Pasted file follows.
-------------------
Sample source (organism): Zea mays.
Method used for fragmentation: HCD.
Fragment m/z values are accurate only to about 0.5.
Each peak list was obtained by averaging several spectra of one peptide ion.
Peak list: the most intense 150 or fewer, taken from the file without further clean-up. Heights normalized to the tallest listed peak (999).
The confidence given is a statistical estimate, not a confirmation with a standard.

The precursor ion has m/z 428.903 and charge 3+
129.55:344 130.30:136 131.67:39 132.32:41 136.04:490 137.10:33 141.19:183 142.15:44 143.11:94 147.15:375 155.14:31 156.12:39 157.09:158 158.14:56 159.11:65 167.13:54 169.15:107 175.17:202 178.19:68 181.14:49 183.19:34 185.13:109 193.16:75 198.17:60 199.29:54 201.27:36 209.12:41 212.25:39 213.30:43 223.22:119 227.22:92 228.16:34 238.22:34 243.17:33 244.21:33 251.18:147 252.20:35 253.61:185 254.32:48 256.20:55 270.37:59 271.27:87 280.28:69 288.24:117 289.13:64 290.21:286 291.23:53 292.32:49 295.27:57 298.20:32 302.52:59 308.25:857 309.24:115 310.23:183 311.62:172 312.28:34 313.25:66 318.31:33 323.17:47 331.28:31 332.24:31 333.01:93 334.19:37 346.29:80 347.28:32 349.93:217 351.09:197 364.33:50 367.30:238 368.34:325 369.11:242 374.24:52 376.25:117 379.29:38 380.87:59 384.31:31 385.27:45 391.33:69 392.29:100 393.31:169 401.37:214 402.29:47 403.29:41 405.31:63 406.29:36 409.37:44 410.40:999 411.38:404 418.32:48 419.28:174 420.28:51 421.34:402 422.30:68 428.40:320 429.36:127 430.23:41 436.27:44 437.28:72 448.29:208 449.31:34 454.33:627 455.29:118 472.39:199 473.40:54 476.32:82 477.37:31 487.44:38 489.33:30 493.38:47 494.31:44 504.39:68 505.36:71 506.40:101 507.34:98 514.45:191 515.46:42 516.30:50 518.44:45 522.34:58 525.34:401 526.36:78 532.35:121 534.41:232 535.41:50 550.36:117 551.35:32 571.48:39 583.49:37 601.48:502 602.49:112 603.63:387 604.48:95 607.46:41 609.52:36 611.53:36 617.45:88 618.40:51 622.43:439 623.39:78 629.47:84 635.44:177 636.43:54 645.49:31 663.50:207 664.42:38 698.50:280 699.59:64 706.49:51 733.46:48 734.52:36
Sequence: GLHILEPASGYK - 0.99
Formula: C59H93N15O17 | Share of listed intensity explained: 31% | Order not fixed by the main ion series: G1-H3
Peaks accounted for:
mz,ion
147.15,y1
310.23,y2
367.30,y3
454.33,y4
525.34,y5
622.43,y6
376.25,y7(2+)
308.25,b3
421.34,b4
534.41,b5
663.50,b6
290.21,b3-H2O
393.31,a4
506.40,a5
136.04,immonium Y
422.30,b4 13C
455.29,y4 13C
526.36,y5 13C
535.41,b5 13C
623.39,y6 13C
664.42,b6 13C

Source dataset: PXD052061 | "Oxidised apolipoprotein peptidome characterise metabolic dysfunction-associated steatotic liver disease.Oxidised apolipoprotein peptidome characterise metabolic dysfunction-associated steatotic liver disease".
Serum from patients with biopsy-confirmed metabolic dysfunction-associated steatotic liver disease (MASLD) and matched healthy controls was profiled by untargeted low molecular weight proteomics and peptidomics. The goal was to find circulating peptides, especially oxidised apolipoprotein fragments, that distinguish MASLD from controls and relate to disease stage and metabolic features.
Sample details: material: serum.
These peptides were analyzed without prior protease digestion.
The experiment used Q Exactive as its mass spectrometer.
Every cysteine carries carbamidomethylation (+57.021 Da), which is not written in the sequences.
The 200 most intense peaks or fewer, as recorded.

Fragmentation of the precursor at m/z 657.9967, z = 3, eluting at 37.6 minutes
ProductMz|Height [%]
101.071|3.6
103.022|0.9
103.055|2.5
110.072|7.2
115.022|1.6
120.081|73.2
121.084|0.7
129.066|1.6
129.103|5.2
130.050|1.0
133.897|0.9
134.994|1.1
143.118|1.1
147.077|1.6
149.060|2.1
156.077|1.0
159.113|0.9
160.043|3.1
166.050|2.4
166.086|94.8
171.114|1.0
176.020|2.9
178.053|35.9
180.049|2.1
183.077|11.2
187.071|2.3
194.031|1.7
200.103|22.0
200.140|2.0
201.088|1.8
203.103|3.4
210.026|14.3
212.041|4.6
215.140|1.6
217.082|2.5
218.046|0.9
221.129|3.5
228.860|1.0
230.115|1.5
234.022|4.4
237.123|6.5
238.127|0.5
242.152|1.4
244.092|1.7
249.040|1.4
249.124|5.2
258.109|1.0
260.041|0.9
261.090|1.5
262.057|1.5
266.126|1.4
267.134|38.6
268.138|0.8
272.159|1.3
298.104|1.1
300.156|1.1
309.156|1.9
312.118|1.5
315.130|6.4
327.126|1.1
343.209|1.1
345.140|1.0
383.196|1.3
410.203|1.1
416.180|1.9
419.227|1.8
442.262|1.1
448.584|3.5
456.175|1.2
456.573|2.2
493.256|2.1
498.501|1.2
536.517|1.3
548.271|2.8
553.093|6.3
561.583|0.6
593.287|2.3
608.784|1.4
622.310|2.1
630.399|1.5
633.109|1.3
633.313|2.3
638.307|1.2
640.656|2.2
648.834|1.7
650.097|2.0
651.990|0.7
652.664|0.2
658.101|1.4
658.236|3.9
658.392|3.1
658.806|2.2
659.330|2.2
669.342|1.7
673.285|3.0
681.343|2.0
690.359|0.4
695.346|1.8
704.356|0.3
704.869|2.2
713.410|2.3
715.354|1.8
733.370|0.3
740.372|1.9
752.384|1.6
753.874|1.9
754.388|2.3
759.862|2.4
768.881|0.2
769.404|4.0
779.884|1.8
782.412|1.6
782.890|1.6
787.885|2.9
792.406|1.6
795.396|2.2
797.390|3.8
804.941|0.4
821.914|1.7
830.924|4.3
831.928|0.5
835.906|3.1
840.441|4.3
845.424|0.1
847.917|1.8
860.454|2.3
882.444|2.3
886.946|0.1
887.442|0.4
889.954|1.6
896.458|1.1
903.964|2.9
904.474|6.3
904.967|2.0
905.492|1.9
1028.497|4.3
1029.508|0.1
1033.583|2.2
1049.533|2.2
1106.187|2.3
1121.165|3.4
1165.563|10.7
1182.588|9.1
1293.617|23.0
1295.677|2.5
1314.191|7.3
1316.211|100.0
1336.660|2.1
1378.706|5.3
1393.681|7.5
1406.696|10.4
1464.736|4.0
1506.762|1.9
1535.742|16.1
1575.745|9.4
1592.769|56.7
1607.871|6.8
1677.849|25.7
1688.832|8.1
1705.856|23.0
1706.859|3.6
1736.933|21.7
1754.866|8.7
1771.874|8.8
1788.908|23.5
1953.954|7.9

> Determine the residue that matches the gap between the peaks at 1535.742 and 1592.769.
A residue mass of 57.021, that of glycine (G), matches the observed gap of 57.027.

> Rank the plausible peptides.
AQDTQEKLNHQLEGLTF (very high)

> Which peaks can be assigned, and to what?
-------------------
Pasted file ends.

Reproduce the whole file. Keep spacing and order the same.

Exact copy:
Sample source (organism): Zea mays.
Method used for fragmentation: HCD.
Fragment m/z values are accurate only to about 0.5.
Each peak list was obtained by averaging several spectra of one peptide ion.
Peak list: the most intense 150 or fewer, taken from the file without further clean-up. Heights normalized to the tallest listed peak (999).
The confidence given is a statistical estimate, not a confirmation with a standard.

The precursor ion has m/z 428.903 and charge 3+
129.55:344 130.30:136 131.67:39 132.32:41 136.04:490 137.10:33 141.19:183 142.15:44 143.11:94 147.15:375 155.14:31 156.12:39 157.09:158 158.14:56 159.11:65 167.13:54 169.15:107 175.17:202 178.19:68 181.14:49 183.19:34 185.13:109 193.16:75 198.17:60 199.29:54 201.27:36 209.12:41 212.25:39 213.30:43 223.22:119 227.22:92 228.16:34 238.22:34 243.17:33 244.21:33 251.18:147 252.20:35 253.61:185 254.32:48 256.20:55 270.37:59 271.27:87 280.28:69 288.24:117 289.13:64 290.21:286 291.23:53 292.32:49 295.27:57 298.20:32 302.52:59 308.25:857 309.24:115 310.23:183 311.62:172 312.28:34 313.25:66 318.31:33 323.17:47 331.28:31 332.24:31 333.01:93 334.19:37 346.29:80 347.28:32 349.93:217 351.09:197 364.33:50 367.30:238 368.34:325 369.11:242 374.24:52 376.25:117 379.29:38 380.87:59 384.31:31 385.27:45 391.33:69 392.29:100 393.31:169 401.37:214 402.29:47 403.29:41 405.31:63 406.29:36 409.37:44 410.40:999 411.38:404 418.32:48 419.28:174 420.28:51 421.34:402 422.30:68 428.40:320 429.36:127 430.23:41 436.27:44 437.28:72 448.29:208 449.31:34 454.33:627 455.29:118 472.39:199 473.40:54 476.32:82 477.37:31 487.44:38 489.33:30 493.38:47 494.31:44 504.39:68 505.36:71 506.40:101 507.34:98 514.45:191 515.46:42 516.30:50 518.44:45 522.34:58 525.34:401 526.36:78 532.35:121 534.41:232 535.41:50 550.36:117 551.35:32 571.48:39 583.49:37 601.48:502 602.49:112 603.63:387 604.48:95 607.46:41 609.52:36 611.53:36 617.45:88 618.40:51 622.43:439 623.39:78 629.47:84 635.44:177 636.43:54 645.49:31 663.50:207 664.42:38 698.50:280 699.59:64 706.49:51 733.46:48 734.52:36
Sequence: GLHILEPASGYK - 0.99
Formula: C59H93N15O17 | Share of listed intensity explained: 31% | Order not fixed by the main ion series: G1-H3
Peaks accounted for:
mz,ion
147.15,y1
310.23,y2
367.30,y3
454.33,y4
525.34,y5
622.43,y6
376.25,y7(2+)
308.25,b3
421.34,b4
534.41,b5
663.50,b6
290.21,b3-H2O
393.31,a4
506.40,a5
136.04,immonium Y
422.30,b4 13C
455.29,y4 13C
526.36,y5 13C
535.41,b5 13C
623.39,y6 13C
664.42,b6 13C

Source dataset: PXD052061 | "Oxidised apolipoprotein peptidome characterise metabolic dysfunction-associated steatotic liver disease.Oxidised apolipoprotein peptidome characterise metabolic dysfunction-associated steatotic liver disease".
Serum from patients with biopsy-confirmed metabolic dysfunction-associated steatotic liver disease (MASLD) and matched healthy controls was profiled by untargeted low molecular weight proteomics and peptidomics. The goal was to find circulating peptides, especially oxidised apolipoprotein fragments, that distinguish MASLD from controls and relate to disease stage and metabolic features.
Sample details: material: serum.
These peptides were analyzed without prior protease digestion.
The experiment used Q Exactive as its mass spectrometer.
Every cysteine carries carbamidomethylation (+57.021 Da), which is not written in the sequences.
The 200 most intense peaks or fewer, as recorded.

Fragmentation of the precursor at m/z 657.9967, z = 3, eluting at 37.6 minutes
ProductMz|Height [%]
101.071|3.6
103.022|0.9
103.055|2.5
110.072|7.2
115.022|1.6
120.081|73.2
121.084|0.7
129.066|1.6
129.103|5.2
130.050|1.0
133.897|0.9
134.994|1.1
143.118|1.1
147.077|1.6
149.060|2.1
156.077|1.0
159.113|0.9
160.043|3.1
166.050|2.4
166.086|94.8
171.114|1.0
176.020|2.9
178.053|35.9
180.049|2.1
183.077|11.2
187.071|2.3
194.031|1.7
200.103|22.0
200.140|2.0
201.088|1.8
203.103|3.4
210.026|14.3
212.041|4.6
215.140|1.6
217.082|2.5
218.046|0.9
221.129|3.5
228.860|1.0
230.115|1.5
234.022|4.4
237.123|6.5
238.127|0.5
242.152|1.4
244.092|1.7
249.040|1.4
249.124|5.2
258.109|1.0
260.041|0.9
261.090|1.5
262.057|1.5
266.126|1.4
267.134|38.6
268.138|0.8
272.159|1.3
298.104|1.1
300.156|1.1
309.156|1.9
312.118|1.5
315.130|6.4
327.126|1.1
343.209|1.1
345.140|1.0
383.196|1.3
410.203|1.1
416.180|1.9
419.227|1.8
442.262|1.1
448.584|3.5
456.175|1.2
456.573|2.2
493.256|2.1
498.501|1.2
536.517|1.3
548.271|2.8
553.093|6.3
561.583|0.6
593.287|2.3
608.784|1.4
622.310|2.1
630.399|1.5
633.109|1.3
633.313|2.3
638.307|1.2
640.656|2.2
648.834|1.7
650.097|2.0
651.990|0.7
652.664|0.2
658.101|1.4
658.236|3.9
658.392|3.1
658.806|2.2
659.330|2.2
669.342|1.7
673.285|3.0
681.343|2.0
690.359|0.4
695.346|1.8
704.356|0.3
704.869|2.2
713.410|2.3
715.354|1.8
733.370|0.3
740.372|1.9
752.384|1.6
753.874|1.9
754.388|2.3
759.862|2.4
768.881|0.2
769.404|4.0
779.884|1.8
782.412|1.6
782.890|1.6
787.885|2.9
792.406|1.6
795.396|2.2
797.390|3.8
804.941|0.4
821.914|1.7
830.924|4.3
831.928|0.5
835.906|3.1
840.441|4.3
845.424|0.1
847.917|1.8
860.454|2.3
882.444|2.3
886.946|0.1
887.442|0.4
889.954|1.6
896.458|1.1
903.964|2.9
904.474|6.3
904.967|2.0
905.492|1.9
1028.497|4.3
1029.508|0.1
1033.583|2.2
1049.533|2.2
1106.187|2.3
1121.165|3.4
1165.563|10.7
1182.588|9.1
1293.617|23.0
1295.677|2.5
1314.191|7.3
1316.211|100.0
1336.660|2.1
1378.706|5.3
1393.681|7.5
1406.696|10.4
1464.736|4.0
1506.762|1.9
1535.742|16.1
1575.745|9.4
1592.769|56.7
1607.871|6.8
1677.849|25.7
1688.832|8.1
1705.856|23.0
1706.859|3.6
1736.933|21.7
1754.866|8.7
1771.874|8.8
1788.908|23.5
1953.954|7.9

> Determine the residue that matches the gap between the peaks at 1535.742 and 1592.769.
A residue mass of 57.021, that of glycine (G), matches the observed gap of 57.027.

> Rank the plausible peptides.
AQDTQEKLNHQLEGLTF (very high)

> Which peaks can be assigned, and to what?